On the spirit run through the still, the resulting alcohol is used either to age in barrels for bourbon or rye, or reduced in proof with water and bottled.

As mash ferments, McDougall said, yeast consumes the sugars and gives off carbon dioxide.
“But it is not like you would think of a beer, since there’s no carbonation,” he explained.


More products, outlets
The product line of Lake George Distilling includes its 32-Mile Moonshine, named after the length in miles of Lake George; Indian Kettle Smoked Corn Whiskey; Apple Pie Moonshine; Bullhead Bourbon; Red Rock Rye; Adirondack Wildfire (known for its cinnamon finish); and Lake George Lemonade.

The spirits are available in 750- and 375-milliliter bottles and are sold at farmers markets in Bolton Landing, Glens Falls, Saratoga Springs and Troy. Prices start at $19.

There is also a retail space at the distillery’s headquarters on Route 149 in Fort Ann, a major route between the Northway and Vermont.

“Ski season and summers are great for us,” McDougall said.
Last summer, the McDougalls also opened a year-round retail store on Canada Street in the village of Lake George.

“We sell moonshine slushies, which are very popular, and we did a frozen cider with our Apple Pie Moonshine,” McDougall said. “And we also rotate between margaritas, strawberry daiquiris and pina coladas.”

Knowing that spirits have long been a sought-after accent in cooking and baking, the McDougalls recently began collaborating with Mapleland Farms in Salem to create a new product.
“Right now it’s a bourbon-barrel-aged maple syrup with no alcohol,” McDougall said. “When we dump our bourbon barrels, they’re filled with maple syrup and aged 3 to 5 months to absorb flavors in barrel, which has the residue of the bourbon. We had a hard time keeping it in stock during maple season.”

This month the company will debut its latest product line, to be known as Lake George Spirits. Targeted at area pubs and restaurants, it features a selection of locally made vodka, gin, bourbon and rum that establishments can offer patrons.

“We’re trying to give bartenders different things to add to their mix,” McDougall said. “Right now, we have about 60 accounts and are growing at a pace we consider sustainable.”
And sustainability is important for their handcrafted inventory.

“One of things with bourbon and rye is, they’re aged spirits,” McDougall explained. “If you chew up all the stock, you won’t have the age on it. It stays in barrel ideally 6 to 8 years, so what we’re doing is putting as much away as we can. We have to make more than we’re selling, so we’ll always have stock in the future. We have stock that’s two years old but are trying not to release it.”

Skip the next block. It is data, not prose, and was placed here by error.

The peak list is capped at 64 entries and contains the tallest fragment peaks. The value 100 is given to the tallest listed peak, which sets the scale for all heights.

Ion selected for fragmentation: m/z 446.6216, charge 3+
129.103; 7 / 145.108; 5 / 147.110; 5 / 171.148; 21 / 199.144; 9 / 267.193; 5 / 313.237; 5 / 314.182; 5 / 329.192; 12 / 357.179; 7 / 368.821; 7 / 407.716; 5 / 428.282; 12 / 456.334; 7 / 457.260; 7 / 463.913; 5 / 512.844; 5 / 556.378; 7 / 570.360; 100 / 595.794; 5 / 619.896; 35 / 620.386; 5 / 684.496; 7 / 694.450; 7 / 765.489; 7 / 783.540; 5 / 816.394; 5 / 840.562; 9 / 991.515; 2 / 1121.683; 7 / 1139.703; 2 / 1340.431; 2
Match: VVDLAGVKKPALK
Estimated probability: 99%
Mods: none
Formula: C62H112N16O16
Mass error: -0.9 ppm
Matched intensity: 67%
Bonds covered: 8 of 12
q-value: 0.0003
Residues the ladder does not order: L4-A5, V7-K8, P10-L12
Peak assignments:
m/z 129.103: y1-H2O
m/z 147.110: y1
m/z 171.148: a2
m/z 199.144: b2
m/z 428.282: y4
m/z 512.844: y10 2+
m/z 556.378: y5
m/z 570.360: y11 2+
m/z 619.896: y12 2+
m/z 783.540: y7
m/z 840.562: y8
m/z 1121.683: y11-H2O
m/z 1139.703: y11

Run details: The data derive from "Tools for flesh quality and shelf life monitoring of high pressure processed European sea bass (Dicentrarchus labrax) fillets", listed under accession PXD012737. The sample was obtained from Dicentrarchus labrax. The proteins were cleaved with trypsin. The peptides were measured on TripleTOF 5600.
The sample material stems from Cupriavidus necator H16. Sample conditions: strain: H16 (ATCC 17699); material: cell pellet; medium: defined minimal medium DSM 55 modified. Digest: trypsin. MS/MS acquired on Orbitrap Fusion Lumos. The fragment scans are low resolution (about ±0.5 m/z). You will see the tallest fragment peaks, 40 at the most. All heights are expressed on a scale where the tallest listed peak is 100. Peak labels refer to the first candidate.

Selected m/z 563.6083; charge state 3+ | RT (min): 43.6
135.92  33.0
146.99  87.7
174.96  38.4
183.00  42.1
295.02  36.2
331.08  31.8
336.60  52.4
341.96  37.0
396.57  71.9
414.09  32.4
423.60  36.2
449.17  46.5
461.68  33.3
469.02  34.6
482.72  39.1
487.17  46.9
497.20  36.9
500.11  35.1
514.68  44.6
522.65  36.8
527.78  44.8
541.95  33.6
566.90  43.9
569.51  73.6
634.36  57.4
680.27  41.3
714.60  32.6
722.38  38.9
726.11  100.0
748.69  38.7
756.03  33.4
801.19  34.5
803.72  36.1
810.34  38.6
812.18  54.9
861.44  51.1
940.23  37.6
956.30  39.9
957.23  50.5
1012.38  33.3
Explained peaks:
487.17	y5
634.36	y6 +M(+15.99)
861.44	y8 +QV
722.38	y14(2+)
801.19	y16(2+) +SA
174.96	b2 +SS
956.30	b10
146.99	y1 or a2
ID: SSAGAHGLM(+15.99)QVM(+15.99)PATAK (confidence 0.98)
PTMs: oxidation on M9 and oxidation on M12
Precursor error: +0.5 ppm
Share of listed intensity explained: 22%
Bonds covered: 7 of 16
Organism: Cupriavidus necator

McDougall said he gets good feedback from customers who appreciate a locally sourced, small-batch product.

“The only thing we don’t do right here is grow the grains, but I can tell you who grows them,” he said. “A lot of people want to get back to knowing where food is coming from and knowing what’s in your food. If you can get same quality or better, why not shop local?”

The McDougalls also make a point of buying locally. In addition to locally sourced ingredients, their bottle labels are made in Glens Falls at the Sheet Label Co., and Fronhofer Tool Design in Washington County produced the still head for their new stripping still.

Next on the horizon is the hard cider market, which will undoubtedly tap into the region’s bounty of fresh apples.

Though business is growing at a pleasantly brisk pace, McDougall said there’s one thing the distillery can’t do for its customers: ship out of town.

“We get requests all day long via e-mail for our products to be shipped,” he said. “It’s a heart-breaker, but it’s illegal to ship spirits in New York state. New York state wines can be shipped, so we’re hoping one day that changes.”


Visit www.lakegeorgedistillingcompany.com for more information on Lake George Distilling’s products and retail outlets.